The Gorges de l’Ardèche, in December 1994: three speleologists discover the most prominent and oldest known decorated cave in Europe. Chauvet is decorated with countless animal figures dating back 36,000 years, including breathtakingly beautiful wildlife scenes. Twenty thousand years before Lascaux, Homo Sapiens had already demonstrated an astonishing artistic mastery. When admiring these works, many questions arise: how did these prehistoric women and men create such striking images? Who were they? Where did they find inspiration? How did they occupy this deep cave? What were their rituals or activities?
For conservation reasons, the Chauvet cave has never been accessible to the public. Only a team of researchers is allowed to go down the cave and study it for a month each year. The filming crew will have the privilege of accompanying them on one of their missions. Specialists in cave art, digital imaging, palaeontologists, acousticians, and physicists will join forces and use the latest technologies to decipher the enigmas that remain unsolved: what happened in this cave in prehistoric times?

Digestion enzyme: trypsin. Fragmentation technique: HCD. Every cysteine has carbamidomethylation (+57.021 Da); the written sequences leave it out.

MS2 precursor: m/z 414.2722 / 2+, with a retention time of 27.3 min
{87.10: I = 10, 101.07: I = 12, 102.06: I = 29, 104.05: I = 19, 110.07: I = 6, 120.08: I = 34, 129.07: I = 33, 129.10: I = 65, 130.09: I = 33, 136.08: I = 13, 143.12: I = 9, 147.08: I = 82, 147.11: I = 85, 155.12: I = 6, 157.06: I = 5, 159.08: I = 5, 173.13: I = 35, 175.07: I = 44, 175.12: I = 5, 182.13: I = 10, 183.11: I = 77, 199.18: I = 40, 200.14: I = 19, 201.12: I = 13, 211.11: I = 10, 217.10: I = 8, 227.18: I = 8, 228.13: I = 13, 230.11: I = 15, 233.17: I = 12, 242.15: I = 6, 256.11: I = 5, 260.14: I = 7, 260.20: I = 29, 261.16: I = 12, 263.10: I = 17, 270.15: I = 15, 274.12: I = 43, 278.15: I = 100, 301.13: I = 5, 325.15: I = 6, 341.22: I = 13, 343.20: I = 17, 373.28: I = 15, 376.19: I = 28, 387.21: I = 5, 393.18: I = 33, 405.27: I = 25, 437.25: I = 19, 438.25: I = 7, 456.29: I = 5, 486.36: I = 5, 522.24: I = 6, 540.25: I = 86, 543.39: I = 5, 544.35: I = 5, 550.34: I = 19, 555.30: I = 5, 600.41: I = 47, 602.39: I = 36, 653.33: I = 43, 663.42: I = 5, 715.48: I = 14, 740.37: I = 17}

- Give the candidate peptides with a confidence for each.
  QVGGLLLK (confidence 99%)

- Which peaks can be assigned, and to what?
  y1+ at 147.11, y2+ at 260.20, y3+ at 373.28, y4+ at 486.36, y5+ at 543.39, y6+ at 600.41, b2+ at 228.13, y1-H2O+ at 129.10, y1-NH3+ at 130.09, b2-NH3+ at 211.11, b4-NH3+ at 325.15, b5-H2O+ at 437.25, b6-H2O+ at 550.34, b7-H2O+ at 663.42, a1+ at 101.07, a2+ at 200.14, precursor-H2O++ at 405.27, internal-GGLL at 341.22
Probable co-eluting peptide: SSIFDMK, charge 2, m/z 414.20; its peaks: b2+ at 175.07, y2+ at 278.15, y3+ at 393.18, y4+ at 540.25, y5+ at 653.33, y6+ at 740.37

After years of research, the vision that seems to take shape is that of a complex use of the area. The painted works stemmed from collective activities involving sound and light and the telling of stories and myths. The symbolic power of the Chauvet cave also raises the broader question of the society that managed to produce such a masterpiece. Today, more than ever, prehistorians are keen to get a closer view of such talented men and women. They are trying to bring back to life this society of nomadic hunter-gatherers who, in small groups, occupied a geographical area extending from the Rhône Valley to southern Germany 40,000 years ago. These people were the Aurignacians, the first artists in human history.